Media Briefing: How Pinterest is wooing publishers with its Red Standard program

This Media Briefing covers the latest in media trends for Digiday+ members and is distributed over email every Thursday at 10 a.m. ET. More from the series →

This week’s Media Briefing takes a look at Pinterest’s new publisher program, which is among other social media companies, to compensate publishers for the content they produce on-platform.

  • Pinterest’s publisher pursuit
  • 3 Qs with Future’s CRO Zack Sullivan
  • Bloomberg restructures for events, Campbell Brown leaves Meta and more

Pinterest’s publisher pursuit

Pinterest is pursuing publishers with more fervor via its new Red Standard Program, which launched in beta this June in the U.S.

Three publishers told Digiday that they were starting to be courted by Pinterest this summer to enter into content deals where Pinterest would compensate publishers for publishing more videos on the platform, and in some cases would sell branded content and on-platform campaigns for the publishers. However, two of the publisher participants said they have yet to receive any ad deals through the program.

The payment structure for Red Standard participants is not straightforward. For example, not all publishers are paid on a revenue-sharing basis. Jeremy Jankowski, Pinterest’s strategic partner lead, who oversees publisher partnerships declined to share what exact rev-share splits are or the exact terms that the publishers agreed to when joining the program.

Two publishers told Digiday that the rev-share split for inventory sold by Pinterest’s sales team on the publishers’ behalf equated to a 35-65 split between the publishers and platform. Meanwhile, another Red Standard participant said that their agreement with Pinterest is not based on a co-sell model or rev-share at all, but rather they receive “a combination of payments and ad credits provided to the publisher for the number of assets published within a specific time frame.”

“They’re definitely one of the unsung heroes,” said one media revenue exec who spoke on the condition of anonymity, especially as Snap continues to let its publisher partnerships fall by the wayside

The exec added that, while their company has worked with Pinterest in an editorial capacity for years — thanks to it being a good traffic referral source — it was invited to work with Pinterest in a more official capacity earlier this summer.

“The point of this program is to be your buddy, and it’s really to train you and handhold you into how you can sell Pinterest the same way you sell your dotcom. [We want publishers to] use [Pinterest] the same way that you use your website,” said Jankowski.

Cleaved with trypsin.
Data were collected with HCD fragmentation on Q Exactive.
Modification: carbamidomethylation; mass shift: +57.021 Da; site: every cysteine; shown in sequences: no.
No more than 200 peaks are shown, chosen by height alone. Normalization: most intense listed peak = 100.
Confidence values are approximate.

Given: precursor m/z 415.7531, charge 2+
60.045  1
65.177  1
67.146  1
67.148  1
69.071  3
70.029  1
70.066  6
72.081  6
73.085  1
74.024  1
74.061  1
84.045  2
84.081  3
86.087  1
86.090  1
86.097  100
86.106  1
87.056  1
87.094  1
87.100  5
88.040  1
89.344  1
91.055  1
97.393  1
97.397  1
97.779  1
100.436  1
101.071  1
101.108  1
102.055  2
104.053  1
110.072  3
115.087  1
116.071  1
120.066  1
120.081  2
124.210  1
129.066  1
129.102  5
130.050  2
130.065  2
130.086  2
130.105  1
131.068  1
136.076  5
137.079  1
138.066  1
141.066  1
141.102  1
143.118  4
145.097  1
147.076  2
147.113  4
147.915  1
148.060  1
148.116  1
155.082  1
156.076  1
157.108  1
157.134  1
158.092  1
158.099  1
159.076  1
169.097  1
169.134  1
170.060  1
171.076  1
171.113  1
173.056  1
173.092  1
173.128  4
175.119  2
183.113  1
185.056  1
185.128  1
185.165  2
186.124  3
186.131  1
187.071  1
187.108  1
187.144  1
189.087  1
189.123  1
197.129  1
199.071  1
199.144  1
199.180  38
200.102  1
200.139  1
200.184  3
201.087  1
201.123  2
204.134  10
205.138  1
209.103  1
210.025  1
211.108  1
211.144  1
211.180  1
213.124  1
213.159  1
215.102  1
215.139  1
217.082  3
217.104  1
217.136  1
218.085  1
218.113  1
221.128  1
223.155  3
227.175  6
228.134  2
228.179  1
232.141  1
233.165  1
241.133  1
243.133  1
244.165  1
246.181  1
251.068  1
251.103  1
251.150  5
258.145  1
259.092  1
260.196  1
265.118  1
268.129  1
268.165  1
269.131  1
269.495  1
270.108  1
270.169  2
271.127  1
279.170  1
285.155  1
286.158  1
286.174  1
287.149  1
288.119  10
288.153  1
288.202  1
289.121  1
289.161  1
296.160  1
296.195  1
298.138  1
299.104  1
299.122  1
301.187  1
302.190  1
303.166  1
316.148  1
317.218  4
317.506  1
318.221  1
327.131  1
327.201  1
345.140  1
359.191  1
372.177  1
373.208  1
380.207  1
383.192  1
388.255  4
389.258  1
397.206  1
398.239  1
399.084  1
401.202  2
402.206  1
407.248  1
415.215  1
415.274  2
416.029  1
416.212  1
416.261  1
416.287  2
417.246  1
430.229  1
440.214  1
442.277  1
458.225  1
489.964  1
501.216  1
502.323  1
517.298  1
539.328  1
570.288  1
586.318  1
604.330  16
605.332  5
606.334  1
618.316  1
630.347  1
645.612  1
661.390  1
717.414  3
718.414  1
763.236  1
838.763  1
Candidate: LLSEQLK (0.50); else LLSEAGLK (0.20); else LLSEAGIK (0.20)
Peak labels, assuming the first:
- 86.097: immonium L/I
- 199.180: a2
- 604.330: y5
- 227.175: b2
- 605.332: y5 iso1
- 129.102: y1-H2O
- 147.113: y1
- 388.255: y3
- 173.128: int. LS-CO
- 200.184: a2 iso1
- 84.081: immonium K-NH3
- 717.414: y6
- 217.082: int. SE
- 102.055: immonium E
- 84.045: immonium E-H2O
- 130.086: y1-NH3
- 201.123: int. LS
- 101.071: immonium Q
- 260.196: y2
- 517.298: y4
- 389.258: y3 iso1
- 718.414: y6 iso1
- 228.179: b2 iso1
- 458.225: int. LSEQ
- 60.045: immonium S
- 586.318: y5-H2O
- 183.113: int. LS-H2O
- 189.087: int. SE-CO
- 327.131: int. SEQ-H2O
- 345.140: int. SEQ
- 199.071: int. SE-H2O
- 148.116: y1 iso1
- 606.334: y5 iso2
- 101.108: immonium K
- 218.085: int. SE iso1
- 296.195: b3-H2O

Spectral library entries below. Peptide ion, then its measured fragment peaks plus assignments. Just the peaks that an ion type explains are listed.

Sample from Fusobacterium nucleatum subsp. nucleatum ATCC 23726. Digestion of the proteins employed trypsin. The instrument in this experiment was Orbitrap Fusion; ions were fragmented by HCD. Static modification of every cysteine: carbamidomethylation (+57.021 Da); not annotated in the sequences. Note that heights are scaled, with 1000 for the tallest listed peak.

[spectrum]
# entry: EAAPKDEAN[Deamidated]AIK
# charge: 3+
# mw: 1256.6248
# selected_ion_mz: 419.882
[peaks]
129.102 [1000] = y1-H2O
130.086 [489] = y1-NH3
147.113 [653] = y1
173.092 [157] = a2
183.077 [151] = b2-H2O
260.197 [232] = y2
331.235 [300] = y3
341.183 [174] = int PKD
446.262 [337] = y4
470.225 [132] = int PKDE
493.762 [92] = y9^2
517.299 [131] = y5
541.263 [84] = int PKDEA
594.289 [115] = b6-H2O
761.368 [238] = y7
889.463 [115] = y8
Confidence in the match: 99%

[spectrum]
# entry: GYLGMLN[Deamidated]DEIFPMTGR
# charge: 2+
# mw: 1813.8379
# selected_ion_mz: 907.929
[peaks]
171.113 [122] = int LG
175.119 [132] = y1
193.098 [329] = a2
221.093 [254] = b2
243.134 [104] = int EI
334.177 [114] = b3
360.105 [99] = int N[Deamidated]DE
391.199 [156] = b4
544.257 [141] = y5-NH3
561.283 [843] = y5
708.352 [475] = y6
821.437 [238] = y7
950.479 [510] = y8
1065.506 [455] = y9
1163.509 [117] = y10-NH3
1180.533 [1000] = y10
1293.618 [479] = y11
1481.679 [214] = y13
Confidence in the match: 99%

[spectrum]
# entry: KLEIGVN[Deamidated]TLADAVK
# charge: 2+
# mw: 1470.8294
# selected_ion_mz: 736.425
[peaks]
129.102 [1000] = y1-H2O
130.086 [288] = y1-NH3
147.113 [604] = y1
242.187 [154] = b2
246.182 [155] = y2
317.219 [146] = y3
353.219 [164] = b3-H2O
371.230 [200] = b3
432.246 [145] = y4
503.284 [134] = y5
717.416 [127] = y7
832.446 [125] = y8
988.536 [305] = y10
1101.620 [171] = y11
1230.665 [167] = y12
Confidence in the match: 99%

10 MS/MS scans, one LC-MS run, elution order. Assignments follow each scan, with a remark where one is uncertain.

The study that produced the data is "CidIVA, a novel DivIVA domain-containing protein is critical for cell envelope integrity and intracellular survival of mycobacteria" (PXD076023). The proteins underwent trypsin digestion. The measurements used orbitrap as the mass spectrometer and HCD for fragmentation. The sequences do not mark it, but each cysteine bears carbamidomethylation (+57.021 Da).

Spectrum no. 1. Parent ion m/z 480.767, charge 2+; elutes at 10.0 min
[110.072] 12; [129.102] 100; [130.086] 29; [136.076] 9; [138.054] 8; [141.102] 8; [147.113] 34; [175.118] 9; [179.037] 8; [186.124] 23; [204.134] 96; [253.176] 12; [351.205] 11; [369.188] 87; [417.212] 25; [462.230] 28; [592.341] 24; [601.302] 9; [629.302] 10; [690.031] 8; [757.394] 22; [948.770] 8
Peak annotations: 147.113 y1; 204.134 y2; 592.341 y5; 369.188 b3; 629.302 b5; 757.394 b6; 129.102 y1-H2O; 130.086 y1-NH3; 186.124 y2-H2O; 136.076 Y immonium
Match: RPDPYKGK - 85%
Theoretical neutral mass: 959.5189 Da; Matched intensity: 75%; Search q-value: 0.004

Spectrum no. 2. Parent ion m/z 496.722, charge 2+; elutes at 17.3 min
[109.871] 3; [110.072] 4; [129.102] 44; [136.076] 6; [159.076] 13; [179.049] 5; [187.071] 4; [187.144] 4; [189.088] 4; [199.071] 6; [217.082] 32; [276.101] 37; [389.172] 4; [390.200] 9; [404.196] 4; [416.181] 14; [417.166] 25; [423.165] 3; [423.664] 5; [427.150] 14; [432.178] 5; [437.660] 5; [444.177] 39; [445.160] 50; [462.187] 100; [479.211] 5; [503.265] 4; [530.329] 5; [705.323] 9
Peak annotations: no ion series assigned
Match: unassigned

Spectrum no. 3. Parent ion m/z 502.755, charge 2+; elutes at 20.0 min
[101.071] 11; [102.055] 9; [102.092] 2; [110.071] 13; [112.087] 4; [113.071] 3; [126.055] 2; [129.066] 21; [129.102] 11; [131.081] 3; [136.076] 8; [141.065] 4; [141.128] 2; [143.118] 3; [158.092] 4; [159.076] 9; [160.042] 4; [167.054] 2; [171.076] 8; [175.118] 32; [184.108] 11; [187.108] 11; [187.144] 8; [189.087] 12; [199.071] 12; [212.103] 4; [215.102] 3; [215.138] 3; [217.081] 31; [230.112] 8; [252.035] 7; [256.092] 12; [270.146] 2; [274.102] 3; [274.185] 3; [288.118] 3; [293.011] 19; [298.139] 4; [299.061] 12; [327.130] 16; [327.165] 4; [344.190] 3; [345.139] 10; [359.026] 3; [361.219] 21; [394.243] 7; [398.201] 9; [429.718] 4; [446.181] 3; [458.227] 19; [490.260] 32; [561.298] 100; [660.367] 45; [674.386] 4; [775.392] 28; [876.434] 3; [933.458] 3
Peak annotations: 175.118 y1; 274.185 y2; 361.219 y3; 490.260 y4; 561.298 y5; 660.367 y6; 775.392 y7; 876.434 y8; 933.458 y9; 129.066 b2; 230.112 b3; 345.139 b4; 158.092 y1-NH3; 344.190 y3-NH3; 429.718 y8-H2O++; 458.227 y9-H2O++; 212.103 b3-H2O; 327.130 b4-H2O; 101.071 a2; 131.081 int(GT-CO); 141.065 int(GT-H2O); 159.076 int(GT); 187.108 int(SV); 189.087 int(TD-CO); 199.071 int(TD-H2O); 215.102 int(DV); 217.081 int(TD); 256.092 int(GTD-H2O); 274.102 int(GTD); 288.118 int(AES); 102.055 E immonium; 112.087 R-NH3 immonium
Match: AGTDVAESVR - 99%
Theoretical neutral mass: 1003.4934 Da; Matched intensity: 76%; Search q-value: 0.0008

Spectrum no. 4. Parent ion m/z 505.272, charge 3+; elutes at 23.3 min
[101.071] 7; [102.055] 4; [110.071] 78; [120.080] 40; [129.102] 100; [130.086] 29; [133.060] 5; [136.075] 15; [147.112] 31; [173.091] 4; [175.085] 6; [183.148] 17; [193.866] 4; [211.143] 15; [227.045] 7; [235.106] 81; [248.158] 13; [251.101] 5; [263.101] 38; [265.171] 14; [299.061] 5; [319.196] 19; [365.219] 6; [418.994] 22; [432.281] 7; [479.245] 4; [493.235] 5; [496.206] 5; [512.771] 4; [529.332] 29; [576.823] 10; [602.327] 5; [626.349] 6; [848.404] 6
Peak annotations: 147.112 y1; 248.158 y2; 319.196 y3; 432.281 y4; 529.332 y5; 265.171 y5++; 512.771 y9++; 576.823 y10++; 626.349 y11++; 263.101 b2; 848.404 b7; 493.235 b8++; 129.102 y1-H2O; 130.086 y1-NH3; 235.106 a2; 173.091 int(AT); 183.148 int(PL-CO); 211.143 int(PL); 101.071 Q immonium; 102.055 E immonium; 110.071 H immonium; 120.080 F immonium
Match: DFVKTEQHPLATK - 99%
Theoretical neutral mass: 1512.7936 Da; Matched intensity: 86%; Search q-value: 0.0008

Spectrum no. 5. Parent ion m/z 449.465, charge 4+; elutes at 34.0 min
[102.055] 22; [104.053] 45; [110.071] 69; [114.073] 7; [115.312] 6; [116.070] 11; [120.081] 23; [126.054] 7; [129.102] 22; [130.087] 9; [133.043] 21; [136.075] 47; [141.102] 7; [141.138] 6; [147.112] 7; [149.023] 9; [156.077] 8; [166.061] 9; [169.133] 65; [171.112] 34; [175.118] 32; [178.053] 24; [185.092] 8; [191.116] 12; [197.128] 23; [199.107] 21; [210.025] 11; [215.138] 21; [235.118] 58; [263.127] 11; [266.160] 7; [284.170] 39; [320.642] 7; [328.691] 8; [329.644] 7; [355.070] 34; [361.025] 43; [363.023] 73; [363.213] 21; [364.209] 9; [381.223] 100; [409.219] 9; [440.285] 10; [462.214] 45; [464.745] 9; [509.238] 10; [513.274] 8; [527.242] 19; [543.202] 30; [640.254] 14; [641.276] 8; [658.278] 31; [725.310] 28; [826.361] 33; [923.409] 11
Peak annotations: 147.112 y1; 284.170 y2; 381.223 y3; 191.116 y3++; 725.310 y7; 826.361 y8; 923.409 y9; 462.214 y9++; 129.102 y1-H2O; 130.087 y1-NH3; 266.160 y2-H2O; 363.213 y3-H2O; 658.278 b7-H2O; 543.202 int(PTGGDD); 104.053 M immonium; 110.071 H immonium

The pinpoints of Pinterest’s publisher program

There are 34 publishers currently in the Red Standard Program, according to Jankowski, who named Apartment Therapy, BDG and Dotdash Meredith. He added that only the publishers who organically received the most engagement on the platform (measured through pins saved by users) were invited to join. A Pinterest spokesperson added that the top 37% most engaged publishers who work with the platform in a one-to-one capacity were invited to join, but the company will be expanding it to include additional publishers next year. So far, there’s been a nearly 100% join rate among invited publishers. 

The terms of the Red Standard program include a number of perks all designed to educate publishers about the ad units and branded capabilities available to them and their advertisers, according to Jankowski: 

  1. Temporarily, participants will be provided with ad credits to teach them how to distribute branded content on the platform. 
  2. Participants also get a limited amount of funding, which Jankowski did not disclose, to help them recut existing video content for Pinterest and upload it all to the platform. 
  3. On Pinterest’s search landing page, publishers’ content will be featured to drive more views and engagement. 
  4. Participants receive one-to-one office hours with Pinterest’s team to ask questions or get guidance over how to use the platform. 
  5. They also are invited to send one representative for the Red Standard Council, which was created to share feedback from the publishers to Pinterest. 

In return, publishers in the program have agreed to continue posting content on Pinterest. Two publishers confirmed that the volume they’re required to post is on par with how they already used the platform editorially, though they would not disclose exactly how frequently they post on the platform.    

“We’re not going to sell a publisher that’s not really using Pinterest, so it’s a symbiotic relationship,” Jankowski said. 

Video content is very much at the center of this partnership. Thanks to the pivot to video during Facebook’s heyday, followed by the more recent pivot to short-form vertical video thanks to platforms like TikTok, Jankowski said, “a lot of these publishers have huge vaults of video-specific content and a lot of that makes a ton of sense for Pinterest.”

The revenue potential is still TBD 

Within the Red Standard Program is the Publisher Partnership Program, which is the rev-share component of the deal. Pinterest’s sales team sells branded content deals on behalf of the publisher, and since Pinterest is doing the bulk of the leg work to drive ad revenue for the publishers, the platform keeps the lion’s share of the money. 

All three publishers agreed that the terms were non-negotiable when they signed on and the Pinterest spokesperson added that “all of the publishers in the Red Standard beta receive the same revenue share potential.”